"A lot of people point at the industry as a bad guy, but they're just doing business. They're trying to recoup their cost, trying to make a profit."
In setting costs, three economic models typically come into play for public companies such as Genentech, considered a pioneer in the half-century-old biotech industry, said Marc J. Roberts, a professor of political economy and health policy at the Harvard School of Public Health who is writing a book about drug pricing.
One argument is that executives have a legal and moral responsibility to maximize shareholder value by charging what the market will bear regardless of the effect on others. Another approach suggests that outside interests be weighed, out of social responsibility or a desire to avoid conflicts, such as those that arose when protesters publicly condemned sweatshop-style work environments.
A third example, and the one Roberts subscribes to, takes an egalitarian approach that puts some of the responsibility on government and provides a certain level of care for all by creating a sort of universal risk fund for sick people to draw from.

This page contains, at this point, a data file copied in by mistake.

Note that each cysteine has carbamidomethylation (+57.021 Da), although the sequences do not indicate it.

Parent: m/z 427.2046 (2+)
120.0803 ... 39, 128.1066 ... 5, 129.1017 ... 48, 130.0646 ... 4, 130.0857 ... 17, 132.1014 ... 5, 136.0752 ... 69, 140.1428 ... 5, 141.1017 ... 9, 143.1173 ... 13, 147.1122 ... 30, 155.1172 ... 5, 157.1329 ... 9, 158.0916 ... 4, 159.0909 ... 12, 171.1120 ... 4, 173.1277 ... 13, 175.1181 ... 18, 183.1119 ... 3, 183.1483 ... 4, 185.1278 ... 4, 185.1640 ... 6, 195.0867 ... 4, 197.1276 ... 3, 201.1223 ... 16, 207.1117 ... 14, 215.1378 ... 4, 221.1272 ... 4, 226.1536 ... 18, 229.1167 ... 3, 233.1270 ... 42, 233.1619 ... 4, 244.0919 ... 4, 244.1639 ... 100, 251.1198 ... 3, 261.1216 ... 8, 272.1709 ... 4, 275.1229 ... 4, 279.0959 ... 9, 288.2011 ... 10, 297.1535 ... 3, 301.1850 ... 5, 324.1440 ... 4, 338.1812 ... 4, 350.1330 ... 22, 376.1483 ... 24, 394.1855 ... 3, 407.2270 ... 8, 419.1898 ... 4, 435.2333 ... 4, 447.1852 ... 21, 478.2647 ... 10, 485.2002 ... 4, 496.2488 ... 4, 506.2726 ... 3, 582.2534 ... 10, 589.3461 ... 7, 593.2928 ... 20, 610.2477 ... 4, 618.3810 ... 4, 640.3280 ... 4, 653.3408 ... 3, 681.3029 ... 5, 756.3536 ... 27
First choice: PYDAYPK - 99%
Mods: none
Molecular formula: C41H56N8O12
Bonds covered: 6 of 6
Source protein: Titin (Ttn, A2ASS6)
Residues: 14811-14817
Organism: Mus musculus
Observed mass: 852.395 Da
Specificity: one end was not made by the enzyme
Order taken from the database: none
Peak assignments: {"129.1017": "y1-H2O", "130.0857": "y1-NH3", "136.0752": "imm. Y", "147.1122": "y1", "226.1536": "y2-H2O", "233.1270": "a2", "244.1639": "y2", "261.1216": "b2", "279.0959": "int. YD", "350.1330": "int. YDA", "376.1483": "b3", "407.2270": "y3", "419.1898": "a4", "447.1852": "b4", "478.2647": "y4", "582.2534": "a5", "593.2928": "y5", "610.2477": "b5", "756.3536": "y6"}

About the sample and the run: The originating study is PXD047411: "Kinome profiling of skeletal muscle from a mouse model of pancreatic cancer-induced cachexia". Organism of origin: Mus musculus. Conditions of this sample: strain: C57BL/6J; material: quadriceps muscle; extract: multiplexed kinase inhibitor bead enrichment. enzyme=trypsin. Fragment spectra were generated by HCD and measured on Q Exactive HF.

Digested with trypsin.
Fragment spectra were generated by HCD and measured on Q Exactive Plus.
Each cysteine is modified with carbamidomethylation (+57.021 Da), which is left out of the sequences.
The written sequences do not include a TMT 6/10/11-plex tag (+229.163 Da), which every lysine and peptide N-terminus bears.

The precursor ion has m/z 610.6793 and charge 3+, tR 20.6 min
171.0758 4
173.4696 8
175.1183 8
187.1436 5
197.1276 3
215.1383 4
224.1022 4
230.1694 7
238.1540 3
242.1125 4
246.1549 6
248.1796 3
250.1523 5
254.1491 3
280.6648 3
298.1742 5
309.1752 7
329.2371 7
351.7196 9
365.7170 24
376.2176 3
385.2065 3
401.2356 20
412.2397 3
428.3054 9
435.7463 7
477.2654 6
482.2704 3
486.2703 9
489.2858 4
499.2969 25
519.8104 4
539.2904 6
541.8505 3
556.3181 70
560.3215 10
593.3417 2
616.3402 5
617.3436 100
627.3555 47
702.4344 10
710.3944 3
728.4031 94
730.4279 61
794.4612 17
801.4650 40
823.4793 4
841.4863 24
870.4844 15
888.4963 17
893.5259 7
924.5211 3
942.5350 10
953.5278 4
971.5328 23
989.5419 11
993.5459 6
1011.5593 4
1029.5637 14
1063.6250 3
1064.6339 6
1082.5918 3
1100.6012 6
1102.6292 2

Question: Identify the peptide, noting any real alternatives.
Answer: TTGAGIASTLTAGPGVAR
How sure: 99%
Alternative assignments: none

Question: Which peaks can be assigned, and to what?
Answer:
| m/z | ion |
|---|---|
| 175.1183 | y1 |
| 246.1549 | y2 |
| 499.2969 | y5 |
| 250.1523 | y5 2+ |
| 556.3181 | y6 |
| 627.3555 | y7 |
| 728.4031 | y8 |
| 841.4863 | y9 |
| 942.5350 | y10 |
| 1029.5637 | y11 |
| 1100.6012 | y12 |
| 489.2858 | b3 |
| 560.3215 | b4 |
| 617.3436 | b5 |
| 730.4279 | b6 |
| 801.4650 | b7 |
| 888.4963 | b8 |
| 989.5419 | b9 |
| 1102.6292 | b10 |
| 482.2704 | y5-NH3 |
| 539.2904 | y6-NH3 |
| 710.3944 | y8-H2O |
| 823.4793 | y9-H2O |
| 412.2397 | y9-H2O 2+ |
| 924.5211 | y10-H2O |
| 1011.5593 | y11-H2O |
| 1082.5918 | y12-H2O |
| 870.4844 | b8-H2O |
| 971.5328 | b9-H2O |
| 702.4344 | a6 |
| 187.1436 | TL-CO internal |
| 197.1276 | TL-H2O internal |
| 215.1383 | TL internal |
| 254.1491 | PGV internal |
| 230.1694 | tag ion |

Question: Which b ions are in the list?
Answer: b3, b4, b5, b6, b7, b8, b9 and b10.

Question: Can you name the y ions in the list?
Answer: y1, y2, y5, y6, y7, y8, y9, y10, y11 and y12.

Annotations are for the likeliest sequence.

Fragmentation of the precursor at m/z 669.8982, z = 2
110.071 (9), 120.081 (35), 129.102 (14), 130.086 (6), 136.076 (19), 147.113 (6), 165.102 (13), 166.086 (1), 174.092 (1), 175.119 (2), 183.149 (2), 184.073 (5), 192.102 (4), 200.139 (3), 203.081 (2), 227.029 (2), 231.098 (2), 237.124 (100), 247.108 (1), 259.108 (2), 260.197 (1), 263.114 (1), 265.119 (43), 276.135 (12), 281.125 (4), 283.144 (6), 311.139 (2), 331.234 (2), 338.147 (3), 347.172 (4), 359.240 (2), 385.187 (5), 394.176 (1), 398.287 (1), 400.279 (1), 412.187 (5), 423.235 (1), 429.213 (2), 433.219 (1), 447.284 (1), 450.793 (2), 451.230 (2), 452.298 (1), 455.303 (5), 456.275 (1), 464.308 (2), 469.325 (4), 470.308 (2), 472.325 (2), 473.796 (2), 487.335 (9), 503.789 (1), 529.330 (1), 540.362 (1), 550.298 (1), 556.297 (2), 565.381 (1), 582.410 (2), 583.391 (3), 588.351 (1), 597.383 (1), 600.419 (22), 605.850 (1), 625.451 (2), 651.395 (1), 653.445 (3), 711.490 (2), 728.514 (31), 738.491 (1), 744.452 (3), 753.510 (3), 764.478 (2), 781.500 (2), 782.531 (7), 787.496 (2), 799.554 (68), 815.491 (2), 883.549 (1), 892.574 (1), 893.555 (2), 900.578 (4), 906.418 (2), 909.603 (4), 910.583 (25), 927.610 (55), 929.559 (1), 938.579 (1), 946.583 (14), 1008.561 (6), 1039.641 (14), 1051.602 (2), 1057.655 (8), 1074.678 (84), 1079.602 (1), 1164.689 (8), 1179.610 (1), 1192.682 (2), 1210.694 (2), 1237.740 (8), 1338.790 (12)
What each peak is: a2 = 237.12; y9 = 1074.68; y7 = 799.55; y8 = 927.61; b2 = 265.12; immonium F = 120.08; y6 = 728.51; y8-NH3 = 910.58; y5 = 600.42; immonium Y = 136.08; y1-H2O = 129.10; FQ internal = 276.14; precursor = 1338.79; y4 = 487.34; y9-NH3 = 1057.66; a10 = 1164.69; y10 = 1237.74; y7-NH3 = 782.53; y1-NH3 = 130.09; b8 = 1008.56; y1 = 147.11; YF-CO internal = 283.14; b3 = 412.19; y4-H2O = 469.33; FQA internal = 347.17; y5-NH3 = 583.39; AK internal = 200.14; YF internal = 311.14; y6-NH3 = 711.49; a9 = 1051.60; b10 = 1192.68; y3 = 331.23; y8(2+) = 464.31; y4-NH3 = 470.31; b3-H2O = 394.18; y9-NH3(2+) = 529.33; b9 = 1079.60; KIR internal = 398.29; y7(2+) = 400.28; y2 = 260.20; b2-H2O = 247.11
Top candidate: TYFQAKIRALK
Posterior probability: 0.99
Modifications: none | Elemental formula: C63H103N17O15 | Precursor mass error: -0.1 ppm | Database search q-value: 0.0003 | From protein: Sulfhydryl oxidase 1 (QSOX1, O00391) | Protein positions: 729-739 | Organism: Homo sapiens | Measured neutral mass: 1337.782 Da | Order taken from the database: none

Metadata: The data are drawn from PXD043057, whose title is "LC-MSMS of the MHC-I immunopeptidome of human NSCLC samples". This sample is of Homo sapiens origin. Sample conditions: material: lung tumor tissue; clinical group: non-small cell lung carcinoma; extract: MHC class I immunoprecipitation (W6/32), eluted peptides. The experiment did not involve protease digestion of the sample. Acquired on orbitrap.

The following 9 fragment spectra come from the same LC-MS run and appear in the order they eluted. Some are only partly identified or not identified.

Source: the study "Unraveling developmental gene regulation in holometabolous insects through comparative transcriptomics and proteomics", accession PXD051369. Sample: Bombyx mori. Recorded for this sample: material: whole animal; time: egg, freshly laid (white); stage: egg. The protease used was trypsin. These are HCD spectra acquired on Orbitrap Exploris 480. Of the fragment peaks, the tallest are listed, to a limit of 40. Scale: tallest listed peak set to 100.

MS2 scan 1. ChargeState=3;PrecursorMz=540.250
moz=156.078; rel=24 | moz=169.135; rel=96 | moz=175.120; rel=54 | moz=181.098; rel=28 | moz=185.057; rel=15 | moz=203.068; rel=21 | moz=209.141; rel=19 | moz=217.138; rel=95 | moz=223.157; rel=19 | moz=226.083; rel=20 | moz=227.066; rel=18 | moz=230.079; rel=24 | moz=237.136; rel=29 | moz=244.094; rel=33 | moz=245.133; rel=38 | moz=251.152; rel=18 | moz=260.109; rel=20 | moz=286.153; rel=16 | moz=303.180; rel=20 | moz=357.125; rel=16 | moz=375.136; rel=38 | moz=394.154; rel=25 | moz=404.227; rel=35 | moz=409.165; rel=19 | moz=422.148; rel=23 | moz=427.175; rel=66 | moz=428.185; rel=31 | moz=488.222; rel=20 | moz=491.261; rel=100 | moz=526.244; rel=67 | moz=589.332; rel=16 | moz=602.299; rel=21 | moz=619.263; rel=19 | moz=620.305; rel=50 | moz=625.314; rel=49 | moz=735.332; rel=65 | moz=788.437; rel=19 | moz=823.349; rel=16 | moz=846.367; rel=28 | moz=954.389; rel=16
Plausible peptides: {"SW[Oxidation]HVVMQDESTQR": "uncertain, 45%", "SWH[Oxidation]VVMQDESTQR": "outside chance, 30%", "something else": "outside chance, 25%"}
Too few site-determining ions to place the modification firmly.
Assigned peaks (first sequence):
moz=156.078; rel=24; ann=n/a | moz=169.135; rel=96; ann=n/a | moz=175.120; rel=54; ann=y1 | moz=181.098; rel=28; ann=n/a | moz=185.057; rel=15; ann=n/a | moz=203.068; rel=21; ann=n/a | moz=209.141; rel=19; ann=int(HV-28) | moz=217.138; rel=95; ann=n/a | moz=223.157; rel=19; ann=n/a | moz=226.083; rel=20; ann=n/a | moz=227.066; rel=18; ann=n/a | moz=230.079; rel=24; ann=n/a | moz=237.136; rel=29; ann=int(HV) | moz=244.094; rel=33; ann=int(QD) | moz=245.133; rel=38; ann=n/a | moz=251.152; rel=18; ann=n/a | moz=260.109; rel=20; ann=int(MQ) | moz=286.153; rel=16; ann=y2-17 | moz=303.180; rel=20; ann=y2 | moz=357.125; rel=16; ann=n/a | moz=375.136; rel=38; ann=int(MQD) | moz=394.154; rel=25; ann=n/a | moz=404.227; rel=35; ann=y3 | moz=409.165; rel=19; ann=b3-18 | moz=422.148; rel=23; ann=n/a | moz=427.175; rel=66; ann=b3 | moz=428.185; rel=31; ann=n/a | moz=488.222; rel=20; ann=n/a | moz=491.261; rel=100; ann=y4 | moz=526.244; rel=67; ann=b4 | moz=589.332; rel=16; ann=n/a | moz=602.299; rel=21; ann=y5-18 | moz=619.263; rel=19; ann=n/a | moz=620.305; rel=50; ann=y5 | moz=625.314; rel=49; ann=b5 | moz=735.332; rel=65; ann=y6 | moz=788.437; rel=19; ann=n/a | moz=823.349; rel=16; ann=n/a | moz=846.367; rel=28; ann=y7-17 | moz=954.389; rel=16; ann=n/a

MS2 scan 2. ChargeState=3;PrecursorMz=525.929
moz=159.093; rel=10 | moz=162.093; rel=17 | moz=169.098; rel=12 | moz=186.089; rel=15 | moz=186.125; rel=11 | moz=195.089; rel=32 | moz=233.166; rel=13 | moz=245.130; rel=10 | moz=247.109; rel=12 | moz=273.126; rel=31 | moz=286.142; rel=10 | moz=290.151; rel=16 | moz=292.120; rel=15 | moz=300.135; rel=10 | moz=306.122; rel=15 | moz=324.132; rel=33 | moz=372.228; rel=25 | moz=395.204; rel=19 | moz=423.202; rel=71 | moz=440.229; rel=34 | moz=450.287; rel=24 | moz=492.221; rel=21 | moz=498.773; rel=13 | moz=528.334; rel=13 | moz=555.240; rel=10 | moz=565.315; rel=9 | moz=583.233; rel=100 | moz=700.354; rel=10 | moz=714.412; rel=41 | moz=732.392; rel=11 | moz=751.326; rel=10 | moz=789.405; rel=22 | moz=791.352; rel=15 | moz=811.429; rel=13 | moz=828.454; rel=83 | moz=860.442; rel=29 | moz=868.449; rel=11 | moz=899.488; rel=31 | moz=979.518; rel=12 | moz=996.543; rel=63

"This [pricing] is much more evidence of a political failure than a failure on the part of the drug companies," Roberts said. "I'm sympathetic to free marketers who say, 'Look, you define the rules of the game, we just play the game. If you don't want us to do this, change the rules."
Executives also need to fine-tune their professional consciences, said Roberts, who believes drug profit margins are often higher than they need to be to stimulate research and development. The revelation by Genentech may have some effect on future pricing, though, drawing congressional attention to what could be considered greed, he said.